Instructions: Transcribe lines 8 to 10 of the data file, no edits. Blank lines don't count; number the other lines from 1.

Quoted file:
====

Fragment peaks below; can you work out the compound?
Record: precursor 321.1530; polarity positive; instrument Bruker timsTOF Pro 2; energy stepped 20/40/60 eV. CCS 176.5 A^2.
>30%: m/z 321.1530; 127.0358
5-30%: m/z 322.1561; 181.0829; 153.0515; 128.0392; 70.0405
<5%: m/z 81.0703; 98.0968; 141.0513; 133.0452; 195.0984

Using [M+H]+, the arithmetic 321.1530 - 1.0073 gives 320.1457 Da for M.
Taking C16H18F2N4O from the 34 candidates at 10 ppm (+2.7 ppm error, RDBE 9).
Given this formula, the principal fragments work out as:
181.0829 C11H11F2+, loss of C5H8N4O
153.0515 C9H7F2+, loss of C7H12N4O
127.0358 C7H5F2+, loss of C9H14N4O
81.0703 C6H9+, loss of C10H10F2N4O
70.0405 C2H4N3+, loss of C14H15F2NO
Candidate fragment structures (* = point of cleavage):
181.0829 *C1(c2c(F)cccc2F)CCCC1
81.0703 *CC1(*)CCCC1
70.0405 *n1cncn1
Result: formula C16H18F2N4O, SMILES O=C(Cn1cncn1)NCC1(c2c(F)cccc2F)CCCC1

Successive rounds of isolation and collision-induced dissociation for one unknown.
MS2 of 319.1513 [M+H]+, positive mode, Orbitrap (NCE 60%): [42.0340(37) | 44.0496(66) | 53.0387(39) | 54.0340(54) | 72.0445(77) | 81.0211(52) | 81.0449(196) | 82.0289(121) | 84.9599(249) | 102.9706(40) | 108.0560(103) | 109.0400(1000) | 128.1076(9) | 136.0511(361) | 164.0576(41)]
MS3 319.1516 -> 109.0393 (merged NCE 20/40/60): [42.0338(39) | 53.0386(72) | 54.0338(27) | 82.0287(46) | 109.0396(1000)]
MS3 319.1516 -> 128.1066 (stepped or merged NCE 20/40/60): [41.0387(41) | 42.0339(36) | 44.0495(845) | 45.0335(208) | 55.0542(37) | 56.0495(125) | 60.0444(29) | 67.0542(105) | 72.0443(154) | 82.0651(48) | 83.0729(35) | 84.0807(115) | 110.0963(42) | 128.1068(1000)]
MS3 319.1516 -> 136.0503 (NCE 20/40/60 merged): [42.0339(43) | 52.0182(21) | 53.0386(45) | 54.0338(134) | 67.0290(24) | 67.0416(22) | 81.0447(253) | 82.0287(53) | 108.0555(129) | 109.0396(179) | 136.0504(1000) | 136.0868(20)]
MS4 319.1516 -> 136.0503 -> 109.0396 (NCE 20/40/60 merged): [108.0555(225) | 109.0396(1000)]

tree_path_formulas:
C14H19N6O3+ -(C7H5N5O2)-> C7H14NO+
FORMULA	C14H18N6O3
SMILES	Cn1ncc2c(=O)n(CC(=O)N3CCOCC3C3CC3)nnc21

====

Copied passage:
Given this formula, the principal fragments work out as:
181.0829 C11H11F2+, loss of C5H8N4O
153.0515 C9H7F2+, loss of C7H12N4O